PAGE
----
Training Your Horse Right the First Time
Training mistakes can have negative and long-lasting effects that are hard to reverse.
Brenda Forsythe Sappington, M.S., Ph.D. |
If you've been riding for awhile, chances are great that you've found yourself traveling down the wrong training path at some point in time. Perhaps you incorporated a training technique into your routine that resulted in horse behavior that wasn't quite what you had in mind. Or maybe a few overzealous reprimands on your part resulted in some unforeseen, undesirable modes of misbehavior in your horse that you'd like to eliminate. If we hope to remedy the problems caused by our training misadventures, we need to learn the answers to a few key questions first: How lasting are the effects of our training mistakes on our horses? Can the damage ever truly be repaired?
I recently heard a profound statement that I think says it all: When treated unfairly, the horse will never forget the trespass, but it is within his capacity to forgive it. An Arabian gelding I once owned and started under saddle had a small problem with trailer loading; he'd simply plant his feet and refuse to get in for a long time. Sadly, since I seldom needed to haul him anywhere, I neglected this weakness in his training. He was eventually sold to an endurance rider, and the trouble started showing up during loading and hauling to and from their competitive meets. Some strong measures were employed to teach him to load, and he immediately developed a bucking problem he hadn't had before. His owner decided to sell him, but sent him to me to resolve the behavior problems first. After a few months of patient and consistent under-saddle training, he was once again trustworthy to ride.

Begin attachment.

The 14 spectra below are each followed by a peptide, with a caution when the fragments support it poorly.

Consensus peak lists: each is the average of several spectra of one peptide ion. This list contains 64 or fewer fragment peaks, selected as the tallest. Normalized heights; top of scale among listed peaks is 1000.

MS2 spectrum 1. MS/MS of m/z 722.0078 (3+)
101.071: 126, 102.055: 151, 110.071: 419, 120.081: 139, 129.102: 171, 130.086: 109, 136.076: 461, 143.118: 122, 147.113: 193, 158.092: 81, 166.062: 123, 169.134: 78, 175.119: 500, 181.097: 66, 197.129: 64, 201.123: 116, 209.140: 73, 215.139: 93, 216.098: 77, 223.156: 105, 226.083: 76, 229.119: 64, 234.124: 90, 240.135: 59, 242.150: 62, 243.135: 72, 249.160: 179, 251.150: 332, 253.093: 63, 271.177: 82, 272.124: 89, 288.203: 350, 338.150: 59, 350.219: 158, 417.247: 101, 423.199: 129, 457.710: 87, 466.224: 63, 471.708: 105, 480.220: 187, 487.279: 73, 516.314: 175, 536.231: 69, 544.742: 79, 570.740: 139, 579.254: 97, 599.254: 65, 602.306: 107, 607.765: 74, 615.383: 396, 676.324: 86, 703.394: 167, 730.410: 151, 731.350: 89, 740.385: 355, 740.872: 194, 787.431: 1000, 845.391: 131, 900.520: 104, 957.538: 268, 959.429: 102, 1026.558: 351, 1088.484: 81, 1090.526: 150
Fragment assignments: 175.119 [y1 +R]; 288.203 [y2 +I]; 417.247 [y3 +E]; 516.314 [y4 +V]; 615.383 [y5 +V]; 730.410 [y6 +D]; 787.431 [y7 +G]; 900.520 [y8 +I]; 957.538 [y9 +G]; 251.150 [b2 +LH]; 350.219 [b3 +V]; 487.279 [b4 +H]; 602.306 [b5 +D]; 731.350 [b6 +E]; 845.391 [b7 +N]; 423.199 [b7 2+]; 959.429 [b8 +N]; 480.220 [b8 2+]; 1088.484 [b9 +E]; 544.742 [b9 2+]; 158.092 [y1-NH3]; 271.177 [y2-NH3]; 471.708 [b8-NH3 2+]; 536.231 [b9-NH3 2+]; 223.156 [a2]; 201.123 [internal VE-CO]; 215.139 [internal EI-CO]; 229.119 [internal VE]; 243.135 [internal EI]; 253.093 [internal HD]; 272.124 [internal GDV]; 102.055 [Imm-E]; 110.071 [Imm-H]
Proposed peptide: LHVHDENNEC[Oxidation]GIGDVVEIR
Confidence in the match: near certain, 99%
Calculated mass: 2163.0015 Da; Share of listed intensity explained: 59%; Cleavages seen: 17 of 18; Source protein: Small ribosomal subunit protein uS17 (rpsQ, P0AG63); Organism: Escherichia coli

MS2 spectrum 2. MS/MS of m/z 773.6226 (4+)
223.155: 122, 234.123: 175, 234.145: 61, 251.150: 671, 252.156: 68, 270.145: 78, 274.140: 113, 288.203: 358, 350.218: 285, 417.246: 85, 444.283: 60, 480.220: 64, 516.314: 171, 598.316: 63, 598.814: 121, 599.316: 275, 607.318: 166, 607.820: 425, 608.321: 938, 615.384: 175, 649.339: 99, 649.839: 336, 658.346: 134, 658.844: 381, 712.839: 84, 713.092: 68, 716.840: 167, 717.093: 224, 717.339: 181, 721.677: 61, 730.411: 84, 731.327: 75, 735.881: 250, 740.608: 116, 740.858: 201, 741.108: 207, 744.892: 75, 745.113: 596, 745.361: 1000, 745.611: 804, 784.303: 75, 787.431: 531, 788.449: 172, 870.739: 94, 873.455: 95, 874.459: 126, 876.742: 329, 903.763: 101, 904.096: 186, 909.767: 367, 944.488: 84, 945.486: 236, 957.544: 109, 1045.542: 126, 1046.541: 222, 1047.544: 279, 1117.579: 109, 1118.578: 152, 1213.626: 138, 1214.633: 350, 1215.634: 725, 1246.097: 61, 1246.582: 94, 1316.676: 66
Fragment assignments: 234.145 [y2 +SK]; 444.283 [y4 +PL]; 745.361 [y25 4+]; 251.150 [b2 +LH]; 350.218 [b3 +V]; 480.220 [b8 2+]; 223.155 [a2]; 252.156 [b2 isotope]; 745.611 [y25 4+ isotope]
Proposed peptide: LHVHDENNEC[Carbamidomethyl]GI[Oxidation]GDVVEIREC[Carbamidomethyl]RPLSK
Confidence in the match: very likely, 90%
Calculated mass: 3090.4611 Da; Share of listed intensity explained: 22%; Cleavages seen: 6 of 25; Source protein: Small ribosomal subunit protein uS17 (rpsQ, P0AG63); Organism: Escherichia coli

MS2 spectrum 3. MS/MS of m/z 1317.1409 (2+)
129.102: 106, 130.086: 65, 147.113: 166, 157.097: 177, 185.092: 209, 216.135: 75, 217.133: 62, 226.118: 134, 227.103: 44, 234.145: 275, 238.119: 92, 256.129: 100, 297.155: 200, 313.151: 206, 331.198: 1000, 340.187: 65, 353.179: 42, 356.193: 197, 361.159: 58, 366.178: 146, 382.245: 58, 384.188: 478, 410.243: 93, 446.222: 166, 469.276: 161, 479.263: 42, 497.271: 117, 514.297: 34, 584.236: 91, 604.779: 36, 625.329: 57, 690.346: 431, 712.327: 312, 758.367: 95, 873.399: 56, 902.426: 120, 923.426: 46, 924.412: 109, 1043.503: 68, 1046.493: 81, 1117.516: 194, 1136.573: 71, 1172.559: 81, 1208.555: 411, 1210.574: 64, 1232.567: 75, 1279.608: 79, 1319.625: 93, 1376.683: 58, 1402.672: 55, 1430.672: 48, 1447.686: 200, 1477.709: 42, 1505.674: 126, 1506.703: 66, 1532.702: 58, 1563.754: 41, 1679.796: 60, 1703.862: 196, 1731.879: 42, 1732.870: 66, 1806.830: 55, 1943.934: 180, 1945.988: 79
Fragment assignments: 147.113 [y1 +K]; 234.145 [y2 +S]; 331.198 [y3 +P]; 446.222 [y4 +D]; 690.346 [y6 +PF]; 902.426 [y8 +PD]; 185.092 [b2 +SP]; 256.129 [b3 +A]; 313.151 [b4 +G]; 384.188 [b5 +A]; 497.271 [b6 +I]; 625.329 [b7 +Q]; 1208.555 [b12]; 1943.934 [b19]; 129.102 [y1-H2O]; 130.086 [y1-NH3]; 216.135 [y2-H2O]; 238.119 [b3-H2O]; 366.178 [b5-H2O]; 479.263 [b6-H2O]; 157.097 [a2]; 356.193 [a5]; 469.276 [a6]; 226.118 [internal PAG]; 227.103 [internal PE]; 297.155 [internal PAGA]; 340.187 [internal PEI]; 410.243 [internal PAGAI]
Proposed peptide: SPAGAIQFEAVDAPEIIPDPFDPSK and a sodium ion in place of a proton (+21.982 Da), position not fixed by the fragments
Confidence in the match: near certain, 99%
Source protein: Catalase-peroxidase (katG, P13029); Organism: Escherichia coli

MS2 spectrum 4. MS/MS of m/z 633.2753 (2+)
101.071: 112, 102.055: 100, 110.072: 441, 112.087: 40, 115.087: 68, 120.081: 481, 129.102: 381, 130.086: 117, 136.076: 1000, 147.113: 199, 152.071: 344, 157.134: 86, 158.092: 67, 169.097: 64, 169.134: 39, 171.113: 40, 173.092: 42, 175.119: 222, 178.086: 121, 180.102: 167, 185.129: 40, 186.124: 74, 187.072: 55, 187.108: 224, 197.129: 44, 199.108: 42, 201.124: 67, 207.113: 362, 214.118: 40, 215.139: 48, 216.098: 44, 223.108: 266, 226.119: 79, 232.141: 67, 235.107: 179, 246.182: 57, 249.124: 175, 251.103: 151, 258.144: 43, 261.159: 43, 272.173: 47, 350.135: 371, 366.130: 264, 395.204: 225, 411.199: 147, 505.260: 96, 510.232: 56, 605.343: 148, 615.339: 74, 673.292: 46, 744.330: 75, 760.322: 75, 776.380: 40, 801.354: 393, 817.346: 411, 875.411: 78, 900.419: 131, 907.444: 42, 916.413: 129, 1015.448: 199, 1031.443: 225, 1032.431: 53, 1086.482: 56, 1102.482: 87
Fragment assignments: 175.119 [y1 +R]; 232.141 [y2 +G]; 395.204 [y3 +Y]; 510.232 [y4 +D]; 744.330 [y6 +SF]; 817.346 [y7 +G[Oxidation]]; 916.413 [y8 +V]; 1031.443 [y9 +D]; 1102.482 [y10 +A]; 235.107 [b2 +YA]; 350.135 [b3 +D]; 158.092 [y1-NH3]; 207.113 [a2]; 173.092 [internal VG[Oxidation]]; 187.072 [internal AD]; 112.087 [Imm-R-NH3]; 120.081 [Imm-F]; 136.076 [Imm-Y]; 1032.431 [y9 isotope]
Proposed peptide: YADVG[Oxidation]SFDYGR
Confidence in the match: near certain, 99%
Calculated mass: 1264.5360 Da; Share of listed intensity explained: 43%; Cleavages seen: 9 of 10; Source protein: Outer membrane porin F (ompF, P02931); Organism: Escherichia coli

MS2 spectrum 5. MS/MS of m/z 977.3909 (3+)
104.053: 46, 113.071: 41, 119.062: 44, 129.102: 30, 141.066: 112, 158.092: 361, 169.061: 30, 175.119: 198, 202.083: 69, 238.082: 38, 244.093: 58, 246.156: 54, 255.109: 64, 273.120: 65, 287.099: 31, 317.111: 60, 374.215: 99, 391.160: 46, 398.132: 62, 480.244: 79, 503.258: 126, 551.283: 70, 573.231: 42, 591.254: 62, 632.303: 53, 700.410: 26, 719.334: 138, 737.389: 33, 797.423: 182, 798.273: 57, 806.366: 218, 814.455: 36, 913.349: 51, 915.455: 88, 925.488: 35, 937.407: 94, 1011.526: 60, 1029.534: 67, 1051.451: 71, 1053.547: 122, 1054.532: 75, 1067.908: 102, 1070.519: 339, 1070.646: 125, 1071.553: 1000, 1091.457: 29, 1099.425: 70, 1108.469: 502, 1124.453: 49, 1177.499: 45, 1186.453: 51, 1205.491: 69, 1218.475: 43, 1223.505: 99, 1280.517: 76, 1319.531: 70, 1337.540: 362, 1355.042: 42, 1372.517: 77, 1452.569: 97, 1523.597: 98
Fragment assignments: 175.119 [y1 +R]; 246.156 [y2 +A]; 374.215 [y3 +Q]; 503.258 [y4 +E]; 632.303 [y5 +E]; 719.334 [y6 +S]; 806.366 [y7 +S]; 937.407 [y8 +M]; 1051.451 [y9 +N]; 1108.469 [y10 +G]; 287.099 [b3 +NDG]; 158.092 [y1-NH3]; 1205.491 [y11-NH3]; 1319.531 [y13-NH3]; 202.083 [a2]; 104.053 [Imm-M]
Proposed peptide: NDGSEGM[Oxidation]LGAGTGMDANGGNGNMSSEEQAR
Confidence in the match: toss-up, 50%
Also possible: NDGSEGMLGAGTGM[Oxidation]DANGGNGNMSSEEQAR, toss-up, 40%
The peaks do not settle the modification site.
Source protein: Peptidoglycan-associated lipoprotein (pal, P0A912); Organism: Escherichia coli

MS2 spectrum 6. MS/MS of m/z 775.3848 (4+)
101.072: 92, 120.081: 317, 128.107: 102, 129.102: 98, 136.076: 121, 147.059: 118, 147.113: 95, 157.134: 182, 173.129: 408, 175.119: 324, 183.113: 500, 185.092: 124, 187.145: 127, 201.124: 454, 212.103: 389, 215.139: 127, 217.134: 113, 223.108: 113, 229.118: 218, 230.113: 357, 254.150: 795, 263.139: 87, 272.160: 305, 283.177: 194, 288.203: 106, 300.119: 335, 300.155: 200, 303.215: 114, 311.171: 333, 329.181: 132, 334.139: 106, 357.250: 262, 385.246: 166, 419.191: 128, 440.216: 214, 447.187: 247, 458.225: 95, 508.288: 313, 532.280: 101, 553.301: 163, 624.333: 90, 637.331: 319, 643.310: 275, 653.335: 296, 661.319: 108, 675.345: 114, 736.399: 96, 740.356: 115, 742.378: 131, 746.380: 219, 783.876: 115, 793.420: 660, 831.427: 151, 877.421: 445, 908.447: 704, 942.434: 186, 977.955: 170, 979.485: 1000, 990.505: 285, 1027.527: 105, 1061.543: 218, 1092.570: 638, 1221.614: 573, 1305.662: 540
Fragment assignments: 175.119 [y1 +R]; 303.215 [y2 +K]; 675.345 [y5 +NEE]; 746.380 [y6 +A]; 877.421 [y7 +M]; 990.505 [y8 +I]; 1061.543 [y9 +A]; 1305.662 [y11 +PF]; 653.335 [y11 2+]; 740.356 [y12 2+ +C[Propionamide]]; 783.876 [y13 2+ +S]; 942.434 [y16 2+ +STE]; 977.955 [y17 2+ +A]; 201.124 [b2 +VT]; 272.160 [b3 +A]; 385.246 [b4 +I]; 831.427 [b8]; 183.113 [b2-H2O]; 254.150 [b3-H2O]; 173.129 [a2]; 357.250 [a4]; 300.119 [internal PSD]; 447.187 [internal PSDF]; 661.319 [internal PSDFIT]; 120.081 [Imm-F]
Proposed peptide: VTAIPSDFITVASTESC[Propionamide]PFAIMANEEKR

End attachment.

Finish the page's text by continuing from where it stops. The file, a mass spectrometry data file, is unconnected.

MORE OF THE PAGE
Two fundamentals of behavioral modification therapy, desensitization and counterconditioning, had been applied to retrain this horse with a successful outcome. Desensitization is the process of making an animal less reactive to a situation by accustoming him to the fearful stimulus. In this case, I habituated the horse to loading into the horse trailer by doing it so often that loading lost the power to upset him. This, coupled with counterconditioning, helped him to develop a positive association with the horse trailer. Counterconditioning is establishing a new response to a stimulus as a replacement for an undesirable behavior. In this case, the horse's fear of the trailer was eventually replaced by anticipation of the food reward waiting within the manger. The bucking problem was resolved both as a consequence of alleviating the trailer-loading problems and as a result of employing the behavioral principles of positive reinforcement, negative reinforcement and punishment correctly in my under-saddle work. Praise and other reinforcers were delivered in abundance for appropriate behavior, while the potential for a swift correction kept inappropriate behavioral tendencies in check. Eventually, these two undesirable behaviors were dropped from the horse's repertoire entirely.